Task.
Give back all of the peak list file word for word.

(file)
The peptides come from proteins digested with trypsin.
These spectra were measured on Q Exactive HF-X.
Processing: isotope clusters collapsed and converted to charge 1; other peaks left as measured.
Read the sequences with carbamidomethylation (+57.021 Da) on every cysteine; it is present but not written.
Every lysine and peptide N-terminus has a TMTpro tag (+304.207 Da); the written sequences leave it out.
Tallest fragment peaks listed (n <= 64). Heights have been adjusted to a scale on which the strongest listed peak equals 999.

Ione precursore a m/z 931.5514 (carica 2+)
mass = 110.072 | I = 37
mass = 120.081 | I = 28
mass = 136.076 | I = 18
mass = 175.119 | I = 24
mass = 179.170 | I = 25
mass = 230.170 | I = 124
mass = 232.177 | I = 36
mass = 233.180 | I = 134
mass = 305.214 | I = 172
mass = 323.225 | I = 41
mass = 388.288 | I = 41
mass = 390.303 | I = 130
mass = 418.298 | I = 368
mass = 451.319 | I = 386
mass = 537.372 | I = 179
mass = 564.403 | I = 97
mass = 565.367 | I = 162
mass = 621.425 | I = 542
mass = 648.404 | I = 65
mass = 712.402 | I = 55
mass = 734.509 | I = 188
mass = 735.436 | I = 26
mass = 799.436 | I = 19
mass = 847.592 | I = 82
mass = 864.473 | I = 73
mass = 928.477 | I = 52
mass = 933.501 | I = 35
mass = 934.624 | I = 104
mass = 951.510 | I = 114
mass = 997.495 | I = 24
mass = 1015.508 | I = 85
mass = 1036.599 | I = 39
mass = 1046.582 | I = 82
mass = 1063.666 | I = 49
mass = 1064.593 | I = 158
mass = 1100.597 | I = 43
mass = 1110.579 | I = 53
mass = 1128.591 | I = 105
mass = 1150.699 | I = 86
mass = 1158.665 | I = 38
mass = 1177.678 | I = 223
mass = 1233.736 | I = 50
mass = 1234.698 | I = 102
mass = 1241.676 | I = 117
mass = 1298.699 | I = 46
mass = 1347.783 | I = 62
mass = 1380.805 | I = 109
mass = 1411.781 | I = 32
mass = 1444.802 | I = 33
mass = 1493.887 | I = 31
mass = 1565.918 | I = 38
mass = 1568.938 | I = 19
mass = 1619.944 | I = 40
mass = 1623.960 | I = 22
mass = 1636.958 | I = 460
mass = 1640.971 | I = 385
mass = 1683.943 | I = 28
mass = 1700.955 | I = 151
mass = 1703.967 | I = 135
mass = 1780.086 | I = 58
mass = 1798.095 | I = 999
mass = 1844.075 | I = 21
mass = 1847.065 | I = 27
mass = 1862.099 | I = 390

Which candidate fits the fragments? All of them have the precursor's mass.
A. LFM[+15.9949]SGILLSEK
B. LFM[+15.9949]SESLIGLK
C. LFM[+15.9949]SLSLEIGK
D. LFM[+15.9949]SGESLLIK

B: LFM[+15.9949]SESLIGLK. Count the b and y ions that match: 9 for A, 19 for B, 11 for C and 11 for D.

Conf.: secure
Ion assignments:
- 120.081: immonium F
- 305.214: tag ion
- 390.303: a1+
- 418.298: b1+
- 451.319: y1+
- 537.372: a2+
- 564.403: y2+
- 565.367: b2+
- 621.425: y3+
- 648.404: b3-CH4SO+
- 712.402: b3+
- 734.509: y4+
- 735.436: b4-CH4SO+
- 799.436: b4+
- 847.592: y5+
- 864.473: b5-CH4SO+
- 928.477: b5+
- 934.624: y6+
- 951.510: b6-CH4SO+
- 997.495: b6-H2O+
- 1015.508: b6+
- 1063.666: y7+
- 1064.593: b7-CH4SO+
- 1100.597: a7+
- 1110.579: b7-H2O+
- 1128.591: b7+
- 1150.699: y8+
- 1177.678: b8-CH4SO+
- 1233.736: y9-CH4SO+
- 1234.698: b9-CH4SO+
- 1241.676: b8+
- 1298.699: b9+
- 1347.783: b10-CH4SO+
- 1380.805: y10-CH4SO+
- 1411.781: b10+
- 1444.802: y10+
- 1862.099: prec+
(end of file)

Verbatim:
The peptides come from proteins digested with trypsin.
These spectra were measured on Q Exactive HF-X.
Processing: isotope clusters collapsed and converted to charge 1; other peaks left as measured.
Read the sequences with carbamidomethylation (+57.021 Da) on every cysteine; it is present but not written.
Every lysine and peptide N-terminus has a TMTpro tag (+304.207 Da); the written sequences leave it out.
Tallest fragment peaks listed (n <= 64). Heights have been adjusted to a scale on which the strongest listed peak equals 999.

Ione precursore a m/z 931.5514 (carica 2+)
mass = 110.072 | I = 37
mass = 120.081 | I = 28
mass = 136.076 | I = 18
mass = 175.119 | I = 24
mass = 179.170 | I = 25
mass = 230.170 | I = 124
mass = 232.177 | I = 36
mass = 233.180 | I = 134
mass = 305.214 | I = 172
mass = 323.225 | I = 41
mass = 388.288 | I = 41
mass = 390.303 | I = 130
mass = 418.298 | I = 368
mass = 451.319 | I = 386
mass = 537.372 | I = 179
mass = 564.403 | I = 97
mass = 565.367 | I = 162
mass = 621.425 | I = 542
mass = 648.404 | I = 65
mass = 712.402 | I = 55
mass = 734.509 | I = 188
mass = 735.436 | I = 26
mass = 799.436 | I = 19
mass = 847.592 | I = 82
mass = 864.473 | I = 73
mass = 928.477 | I = 52
mass = 933.501 | I = 35
mass = 934.624 | I = 104
mass = 951.510 | I = 114
mass = 997.495 | I = 24
mass = 1015.508 | I = 85
mass = 1036.599 | I = 39
mass = 1046.582 | I = 82
mass = 1063.666 | I = 49
mass = 1064.593 | I = 158
mass = 1100.597 | I = 43
mass = 1110.579 | I = 53
mass = 1128.591 | I = 105
mass = 1150.699 | I = 86
mass = 1158.665 | I = 38
mass = 1177.678 | I = 223
mass = 1233.736 | I = 50
mass = 1234.698 | I = 102
mass = 1241.676 | I = 117
mass = 1298.699 | I = 46
mass = 1347.783 | I = 62
mass = 1380.805 | I = 109
mass = 1411.781 | I = 32
mass = 1444.802 | I = 33
mass = 1493.887 | I = 31
mass = 1565.918 | I = 38
mass = 1568.938 | I = 19
mass = 1619.944 | I = 40
mass = 1623.960 | I = 22
mass = 1636.958 | I = 460
mass = 1640.971 | I = 385
mass = 1683.943 | I = 28
mass = 1700.955 | I = 151
mass = 1703.967 | I = 135
mass = 1780.086 | I = 58
mass = 1798.095 | I = 999
mass = 1844.075 | I = 21
mass = 1847.065 | I = 27
mass = 1862.099 | I = 390

Which candidate fits the fragments? All of them have the precursor's mass.
A. LFM[+15.9949]SGILLSEK
B. LFM[+15.9949]SESLIGLK
C. LFM[+15.9949]SLSLEIGK
D. LFM[+15.9949]SGESLLIK

B: LFM[+15.9949]SESLIGLK. Count the b and y ions that match: 9 for A, 19 for B, 11 for C and 11 for D.

Conf.: secure
Ion assignments:
- 120.081: immonium F
- 305.214: tag ion
- 390.303: a1+
- 418.298: b1+
- 451.319: y1+
- 537.372: a2+
- 564.403: y2+
- 565.367: b2+
- 621.425: y3+
- 648.404: b3-CH4SO+
- 712.402: b3+
- 734.509: y4+
- 735.436: b4-CH4SO+
- 799.436: b4+
- 847.592: y5+
- 864.473: b5-CH4SO+
- 928.477: b5+
- 934.624: y6+
- 951.510: b6-CH4SO+
- 997.495: b6-H2O+
- 1015.508: b6+
- 1063.666: y7+
- 1064.593: b7-CH4SO+
- 1100.597: a7+
- 1110.579: b7-H2O+
- 1128.591: b7+
- 1150.699: y8+
- 1177.678: b8-CH4SO+
- 1233.736: y9-CH4SO+
- 1234.698: b9-CH4SO+
- 1241.676: b8+
- 1298.699: b9+
- 1347.783: b10-CH4SO+
- 1380.805: y10-CH4SO+
- 1411.781: b10+
- 1444.802: y10+
- 1862.099: prec+